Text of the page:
Page 69c2 Great Canadian Heritage Discoveries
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More important Canadian antique memorabilia the Museum has preserved.

1890s Sabretache & Crossbelt Pouch - General VAS Williams - 1867-1949 - 2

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Great Canadian Heritage Treasure A fabulous discovery that sometimes happily occurs when a collector dies - the signed sabretache and crossbelt pouch of Canadian General Victor Arthur Seymour Williams, a Boer War and World War I veteran.

It dates from the 1890s when he was an officer in the Royal Canadian Dragoons. It was constituted as a unit with a new uniform and the royal cypher in 1893.

Unlike most sabretaches, this one is named, raising it a significant level above the others.

A bonus beyond that is that it also belonged to a major historical figure. It is also in fine condition but was obviously lovingly used by its original owner.

Sabretaches were originally introduced for cavalrymen, and were slung by straps from the same belt that carried their swords. They were flipped up to reveal a pouch flap under which documents or letters could be carried on campaign.

The close ups show the nuts and bolts that held the gilt badge to the front, and the brass button which held down the flap.

This superb sabretache and crossbelt pouch were, for years, buried from public view, in the private hoard of passionate Canadian cavalry collector Alan Barauskas, of Montreal, who died in December, 2009.

His collection of cavalry helmets and sabretaches went to auction and disappeared from public view - probably for decades - into other collections.

So a word of advice to collectors - don't show your stuff to fellow collectors. They will only pray for your early demise... And your estate sale...

Sabretache & Crossbelt Pouch - Captain VAS Williams c 1890

Orig. leather - Size - sabretache 26 x 32 cm: pouch 6 x 9 x 12 cm
Found - Toronto, ON























This sabretache is from the twilight era of this piece of fabled military memorabilia. In 1901, during the Boer War, Edward VII was "pleased to approve" the abolition of this cumbersome part of the uniform for cavalry officers.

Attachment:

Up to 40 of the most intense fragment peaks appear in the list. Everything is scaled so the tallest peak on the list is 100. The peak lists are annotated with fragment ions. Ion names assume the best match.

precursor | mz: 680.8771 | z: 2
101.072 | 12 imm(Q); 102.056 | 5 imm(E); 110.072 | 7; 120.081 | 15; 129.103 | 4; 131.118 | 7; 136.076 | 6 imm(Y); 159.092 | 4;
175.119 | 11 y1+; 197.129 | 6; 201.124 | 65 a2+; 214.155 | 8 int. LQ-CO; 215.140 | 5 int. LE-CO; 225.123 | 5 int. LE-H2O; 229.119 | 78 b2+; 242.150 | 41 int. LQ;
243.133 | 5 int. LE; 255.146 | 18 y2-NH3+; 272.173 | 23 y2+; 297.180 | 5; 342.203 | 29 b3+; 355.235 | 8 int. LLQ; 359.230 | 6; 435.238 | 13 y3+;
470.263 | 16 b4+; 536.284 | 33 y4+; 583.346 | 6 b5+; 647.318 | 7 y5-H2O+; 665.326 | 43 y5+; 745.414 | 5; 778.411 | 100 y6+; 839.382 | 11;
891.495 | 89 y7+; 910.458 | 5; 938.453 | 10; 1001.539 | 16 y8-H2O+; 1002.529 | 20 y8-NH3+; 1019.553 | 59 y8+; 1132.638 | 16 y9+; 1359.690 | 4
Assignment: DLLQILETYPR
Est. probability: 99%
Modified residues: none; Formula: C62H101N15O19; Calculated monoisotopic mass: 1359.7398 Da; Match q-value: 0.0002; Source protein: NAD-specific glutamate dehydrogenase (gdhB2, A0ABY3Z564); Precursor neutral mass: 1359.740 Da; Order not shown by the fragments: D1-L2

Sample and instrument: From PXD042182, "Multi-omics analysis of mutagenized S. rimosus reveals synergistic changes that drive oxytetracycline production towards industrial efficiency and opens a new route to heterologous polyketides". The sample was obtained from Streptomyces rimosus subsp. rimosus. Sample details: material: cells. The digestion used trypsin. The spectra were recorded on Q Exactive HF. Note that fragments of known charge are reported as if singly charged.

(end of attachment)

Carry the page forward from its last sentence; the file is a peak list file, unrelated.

Right the Royal Canadian Dragoon helmet Victor would have worn and below more decorative sabretaches, from early Canadian cavalry units, all from the Alan Barauskas collection.

















Below a Napoleonic Hussar from 1808 and his sabretache, and right a closer view of Sir Charles Tertius Mander painted in the "swagger style" by noted Edwardian society artist John Collier in 1896. Note the three long straps used to suspend the sabretache.



Great Canadian Heritage Treasure The uniform of the Royal Canadian Dragoons of the 1890s is worn by the unit's commanding officer in South Africa in 1900, Col. FL Lessard.

The most famous pictorial set of military generals ever produced came out during the Boer War to lionize some 75 of the British Empire's top generals. In fact they were produced the same year as Bobs' Vanity Fair litho.

Col. Lessard commanded a Canadian Mounted Rifles unit in 1900, during Bobs' fabled March to Pretoria.

These prints were sold as singles, and in book form, all provided with generous borders designed to make them easy to frame and hang, in homes, shops, and hotels. Thousands were.

The colours were nice, just don't look too closely. No match for a real chromolithograph. But it was just too expensive to keep producing the quality which chromolithography provided, when making photomechanical repros was faster, cheaper, and produced acceptable results.

Col. FL Lessard, Royal Canadian Dragoons - (Celebrities of the Army) 1900
Orig. reproduction - Image Size - 18 x 26 cm
Found - Kitchener, ON

Go to The Celebrities of the Army
Go to the Chromolithograph Page